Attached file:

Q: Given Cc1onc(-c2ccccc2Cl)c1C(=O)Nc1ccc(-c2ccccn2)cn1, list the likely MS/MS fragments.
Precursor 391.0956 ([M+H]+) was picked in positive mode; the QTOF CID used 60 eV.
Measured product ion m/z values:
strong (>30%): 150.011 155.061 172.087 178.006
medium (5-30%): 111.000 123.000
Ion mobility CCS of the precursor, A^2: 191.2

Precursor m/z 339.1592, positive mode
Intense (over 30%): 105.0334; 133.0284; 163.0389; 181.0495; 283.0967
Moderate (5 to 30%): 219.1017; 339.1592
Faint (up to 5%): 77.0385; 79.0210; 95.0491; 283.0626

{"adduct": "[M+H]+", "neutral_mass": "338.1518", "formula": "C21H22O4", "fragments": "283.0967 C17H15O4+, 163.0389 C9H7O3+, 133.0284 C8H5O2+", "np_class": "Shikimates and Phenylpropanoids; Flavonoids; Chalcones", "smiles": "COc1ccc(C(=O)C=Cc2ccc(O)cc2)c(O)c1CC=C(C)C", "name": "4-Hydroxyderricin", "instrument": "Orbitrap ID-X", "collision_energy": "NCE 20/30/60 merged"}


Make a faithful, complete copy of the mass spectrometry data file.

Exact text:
Q: Given Cc1onc(-c2ccccc2Cl)c1C(=O)Nc1ccc(-c2ccccn2)cn1, list the likely MS/MS fragments.
Precursor 391.0956 ([M+H]+) was picked in positive mode; the QTOF CID used 60 eV.
Measured product ion m/z values:
strong (>30%): 150.011 155.061 172.087 178.006
medium (5-30%): 111.000 123.000
Ion mobility CCS of the precursor, A^2: 191.2

Precursor m/z 339.1592, positive mode
Intense (over 30%): 105.0334; 133.0284; 163.0389; 181.0495; 283.0967
Moderate (5 to 30%): 219.1017; 339.1592
Faint (up to 5%): 77.0385; 79.0210; 95.0491; 283.0626

{"adduct": "[M+H]+", "neutral_mass": "338.1518", "formula": "C21H22O4", "fragments": "283.0967 C17H15O4+, 163.0389 C9H7O3+, 133.0284 C8H5O2+", "np_class": "Shikimates and Phenylpropanoids; Flavonoids; Chalcones", "smiles": "COc1ccc(C(=O)C=Cc2ccc(O)cc2)c(O)c1CC=C(C)C", "name": "4-Hydroxyderricin", "instrument": "Orbitrap ID-X", "collision_energy": "NCE 20/30/60 merged"}